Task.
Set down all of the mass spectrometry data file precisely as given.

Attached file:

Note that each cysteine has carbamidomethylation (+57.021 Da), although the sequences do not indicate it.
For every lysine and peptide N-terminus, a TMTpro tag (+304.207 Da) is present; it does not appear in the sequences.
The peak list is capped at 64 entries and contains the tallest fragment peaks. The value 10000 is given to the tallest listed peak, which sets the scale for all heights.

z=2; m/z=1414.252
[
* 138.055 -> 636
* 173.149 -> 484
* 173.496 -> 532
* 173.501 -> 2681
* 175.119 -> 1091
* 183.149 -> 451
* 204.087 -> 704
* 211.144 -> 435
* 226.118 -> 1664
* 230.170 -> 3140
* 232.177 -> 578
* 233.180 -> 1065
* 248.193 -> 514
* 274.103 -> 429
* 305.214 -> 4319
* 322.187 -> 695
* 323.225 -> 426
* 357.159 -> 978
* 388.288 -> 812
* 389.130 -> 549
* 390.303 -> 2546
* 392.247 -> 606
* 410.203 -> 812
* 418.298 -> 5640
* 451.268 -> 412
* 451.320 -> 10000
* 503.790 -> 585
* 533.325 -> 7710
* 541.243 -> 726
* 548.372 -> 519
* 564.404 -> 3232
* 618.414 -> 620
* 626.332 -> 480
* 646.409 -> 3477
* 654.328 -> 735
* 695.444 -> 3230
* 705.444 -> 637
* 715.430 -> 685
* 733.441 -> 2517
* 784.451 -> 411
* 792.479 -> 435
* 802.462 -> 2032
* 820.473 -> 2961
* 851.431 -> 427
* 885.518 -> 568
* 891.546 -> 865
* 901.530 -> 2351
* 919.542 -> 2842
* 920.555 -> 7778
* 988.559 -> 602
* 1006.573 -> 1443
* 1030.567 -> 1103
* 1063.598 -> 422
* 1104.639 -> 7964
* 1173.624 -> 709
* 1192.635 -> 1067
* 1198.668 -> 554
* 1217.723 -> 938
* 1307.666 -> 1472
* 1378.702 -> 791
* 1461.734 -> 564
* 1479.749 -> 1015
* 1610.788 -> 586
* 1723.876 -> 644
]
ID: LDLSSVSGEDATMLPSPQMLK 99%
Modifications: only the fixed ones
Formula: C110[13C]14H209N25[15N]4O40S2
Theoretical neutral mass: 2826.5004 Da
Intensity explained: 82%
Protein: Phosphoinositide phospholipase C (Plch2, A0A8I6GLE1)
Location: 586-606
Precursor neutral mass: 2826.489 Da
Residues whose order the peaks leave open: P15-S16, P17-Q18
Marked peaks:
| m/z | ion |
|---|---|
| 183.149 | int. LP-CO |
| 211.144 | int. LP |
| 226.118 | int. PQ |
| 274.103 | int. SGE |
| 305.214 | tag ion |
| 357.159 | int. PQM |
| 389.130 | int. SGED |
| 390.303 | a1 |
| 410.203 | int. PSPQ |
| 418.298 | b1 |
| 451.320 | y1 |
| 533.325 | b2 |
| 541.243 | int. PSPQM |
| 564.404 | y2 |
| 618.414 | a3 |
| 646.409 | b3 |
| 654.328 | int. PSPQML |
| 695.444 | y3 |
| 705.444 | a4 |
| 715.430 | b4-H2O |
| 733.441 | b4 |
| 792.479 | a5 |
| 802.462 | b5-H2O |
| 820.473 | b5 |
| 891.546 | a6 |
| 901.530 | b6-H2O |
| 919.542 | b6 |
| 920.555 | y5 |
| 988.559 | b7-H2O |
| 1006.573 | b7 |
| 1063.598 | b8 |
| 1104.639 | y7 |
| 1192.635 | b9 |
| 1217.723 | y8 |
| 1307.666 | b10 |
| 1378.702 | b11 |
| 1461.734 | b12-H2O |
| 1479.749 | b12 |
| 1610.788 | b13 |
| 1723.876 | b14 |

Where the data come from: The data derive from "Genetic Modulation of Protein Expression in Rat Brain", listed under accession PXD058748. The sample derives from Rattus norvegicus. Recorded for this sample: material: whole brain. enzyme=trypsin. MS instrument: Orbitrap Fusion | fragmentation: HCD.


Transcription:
Note that each cysteine has carbamidomethylation (+57.021 Da), although the sequences do not indicate it.
For every lysine and peptide N-terminus, a TMTpro tag (+304.207 Da) is present; it does not appear in the sequences.
The peak list is capped at 64 entries and contains the tallest fragment peaks. The value 10000 is given to the tallest listed peak, which sets the scale for all heights.

z=2; m/z=1414.252
[
* 138.055 -> 636
* 173.149 -> 484
* 173.496 -> 532
* 173.501 -> 2681
* 175.119 -> 1091
* 183.149 -> 451
* 204.087 -> 704
* 211.144 -> 435
* 226.118 -> 1664
* 230.170 -> 3140
* 232.177 -> 578
* 233.180 -> 1065
* 248.193 -> 514
* 274.103 -> 429
* 305.214 -> 4319
* 322.187 -> 695
* 323.225 -> 426
* 357.159 -> 978
* 388.288 -> 812
* 389.130 -> 549
* 390.303 -> 2546
* 392.247 -> 606
* 410.203 -> 812
* 418.298 -> 5640
* 451.268 -> 412
* 451.320 -> 10000
* 503.790 -> 585
* 533.325 -> 7710
* 541.243 -> 726
* 548.372 -> 519
* 564.404 -> 3232
* 618.414 -> 620
* 626.332 -> 480
* 646.409 -> 3477
* 654.328 -> 735
* 695.444 -> 3230
* 705.444 -> 637
* 715.430 -> 685
* 733.441 -> 2517
* 784.451 -> 411
* 792.479 -> 435
* 802.462 -> 2032
* 820.473 -> 2961
* 851.431 -> 427
* 885.518 -> 568
* 891.546 -> 865
* 901.530 -> 2351
* 919.542 -> 2842
* 920.555 -> 7778
* 988.559 -> 602
* 1006.573 -> 1443
* 1030.567 -> 1103
* 1063.598 -> 422
* 1104.639 -> 7964
* 1173.624 -> 709
* 1192.635 -> 1067
* 1198.668 -> 554
* 1217.723 -> 938
* 1307.666 -> 1472
* 1378.702 -> 791
* 1461.734 -> 564
* 1479.749 -> 1015
* 1610.788 -> 586
* 1723.876 -> 644
]
ID: LDLSSVSGEDATMLPSPQMLK 99%
Modifications: only the fixed ones
Formula: C110[13C]14H209N25[15N]4O40S2
Theoretical neutral mass: 2826.5004 Da
Intensity explained: 82%
Protein: Phosphoinositide phospholipase C (Plch2, A0A8I6GLE1)
Location: 586-606
Precursor neutral mass: 2826.489 Da
Residues whose order the peaks leave open: P15-S16, P17-Q18
Marked peaks:
| m/z | ion |
|---|---|
| 183.149 | int. LP-CO |
| 211.144 | int. LP |
| 226.118 | int. PQ |
| 274.103 | int. SGE |
| 305.214 | tag ion |
| 357.159 | int. PQM |
| 389.130 | int. SGED |
| 390.303 | a1 |
| 410.203 | int. PSPQ |
| 418.298 | b1 |
| 451.320 | y1 |
| 533.325 | b2 |
| 541.243 | int. PSPQM |
| 564.404 | y2 |
| 618.414 | a3 |
| 646.409 | b3 |
| 654.328 | int. PSPQML |
| 695.444 | y3 |
| 705.444 | a4 |
| 715.430 | b4-H2O |
| 733.441 | b4 |
| 792.479 | a5 |
| 802.462 | b5-H2O |
| 820.473 | b5 |
| 891.546 | a6 |
| 901.530 | b6-H2O |
| 919.542 | b6 |
| 920.555 | y5 |
| 988.559 | b7-H2O |
| 1006.573 | b7 |
| 1063.598 | b8 |
| 1104.639 | y7 |
| 1192.635 | b9 |
| 1217.723 | y8 |
| 1307.666 | b10 |
| 1378.702 | b11 |
| 1461.734 | b12-H2O |
| 1479.749 | b12 |
| 1610.788 | b13 |
| 1723.876 | b14 |

Where the data come from: The data derive from "Genetic Modulation of Protein Expression in Rat Brain", listed under accession PXD058748. The sample derives from Rattus norvegicus. Recorded for this sample: material: whole brain. enzyme=trypsin. MS instrument: Orbitrap Fusion | fragmentation: HCD.